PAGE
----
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l: Is Blake saylngtwo different things when he says,"If the doors of perceptionwere cleansedevery thing would appearto man as it is, Infinite" (plate l4), and when he says, "Thus men forgot that All deities reside in the human breast" (plate 11)? Is Blake primarily interestedin knowing what things areas they really are , which he seemsto define as containing the infinite (plate 12) or is he interestedin what things could be made to be like, by the deitiesof our own imagination? Blake tells us of "Giants who formed this world into its sensualexistenceand [who] now seemto live in chains." The "chains" aremadeby the "cunning of weak and tame minds" (plate 16). Yet Blake has removed mountains" (plate Isaialrtell us that "in agesof imaginationthis firm perswasion this the natureof the chainsmade by the 12; emphasismine). Why mountains?--is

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cunningof weak andtameminds? A mountainwould seemto be a thing which one impact. If tle'tnfinite" might find impossibleto 'take in" andyet denyits full sensuous is expansive, energy,is a mountainan apt symbolof the undeniablguncontainable, so were cleansed we could infinite? If it is, then is Blake implying that evenif our senses so not be blinded to nature'sfull sensuous character, we would be like "the ancientPoets calling themby the namesand Who animatedall sensible objectswith Godsor Geniuses, cities, nations,and adomingthem with the propertiesofwoods, rivers, mountains,lakes, senses could perciefi whatevertheir enlargedandnumerous (plate I l; emphasis mine), of that we could move or rqrlace eventhis "larger" undemtanh"ng things in the world, and greater?Is Blaketelling us whatwe would perceivewith enlarged with something to. numeroussenses? seems Doesthis leavethe act of animatinginto a kind of He percievedthe true passive,automaticactivity, that follows oncewe haveaccurately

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of to natureof things? It seems to-yet this seems offer us a limited conception whereit serves'trerely''to recognize "Platonic" formftre "one thougtrt l\ i-"ei*,iot [that] fills immensity''(plate l0) is God's thoughtor our own. If it is God's, then our to purposeshouldbe to assignappropriate names objects,like a'lnountain", that take

properties. If is our own thought,might we into consideration their God-givensensual t\{) _ .' .rl \h' ^ ' we i-ugr" it asmoving mountains?Doesit matterhow many senses have,andhow ( ^V ' J imagination? cleanthey are,if we havean energetic no 'r, d '{'t \'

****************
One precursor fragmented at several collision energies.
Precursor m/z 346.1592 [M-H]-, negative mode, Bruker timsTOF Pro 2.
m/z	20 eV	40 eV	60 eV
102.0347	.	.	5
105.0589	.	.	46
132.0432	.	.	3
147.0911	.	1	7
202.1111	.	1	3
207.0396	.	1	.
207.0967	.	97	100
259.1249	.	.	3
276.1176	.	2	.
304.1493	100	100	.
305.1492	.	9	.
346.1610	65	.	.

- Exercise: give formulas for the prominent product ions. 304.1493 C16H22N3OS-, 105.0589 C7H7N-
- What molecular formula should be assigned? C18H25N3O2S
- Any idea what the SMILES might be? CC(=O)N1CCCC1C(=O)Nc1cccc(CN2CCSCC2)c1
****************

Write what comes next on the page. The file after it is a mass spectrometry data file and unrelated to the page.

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'lYanityoflluman Wishes" taken light in was #2: I amcurious knowhowJohnson's to Fabteof theBrr(:fl{;dlKk{aiculating of Mandeville's thatthebusyhive--a
metaphor which seemsto be apt for Johnson'ssurvey of mankind. Johnson,like Mandeville, observes"How rarely reasonguides the stubborn choice" (line I I ), but Mandeville believes that, contra Johnson that taken 'lvith [an] extensiveview," (line 1) ,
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there is a kind of order formed out of the chaos: it builds a wealthy, successfulstate. Hume argued something similar, where luxury seizedto be something (someoneactually-a insatiable woman) which ruined statesand insteadprovided the funding to sustain an armed force more protective of a nation, than a Spartannation of men-at-arms.

#3: I agreewith your own experiencethat I will need to re-readmany of theselonger poems before I can fairly say that I have read them: theseare very "thick" imaginative worlds. Yet, after my first reading of "Vanity'' my first, and continuing feeling, is to end the journey--Napofelnf Johnsonis akin to Blake's Swedenborgangel in that he seemto want to end our own journey; he clearly doesnot believe that "the road of excels leads to the palaceof wisdom" (pluf 7). Or doeshe? He could only tell us of the consequences of desiresafter some acquaitancewith them. Is is that he "observes" and not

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proverb of Blake's

pestil htlJiy .!.3, ,ho.rldI explore not Hell: Heiho desires acts breeds but "n"t. with I I it on expansive creation. guess depends whether agree Blakethat Johnson's of to he time,aswhen submitted learn thecrow"(plate never somuch lost "Theeagle
10). And if even if it agreewith this, I must decide if Johnsonmore a crow than an eagle--or somewherein between.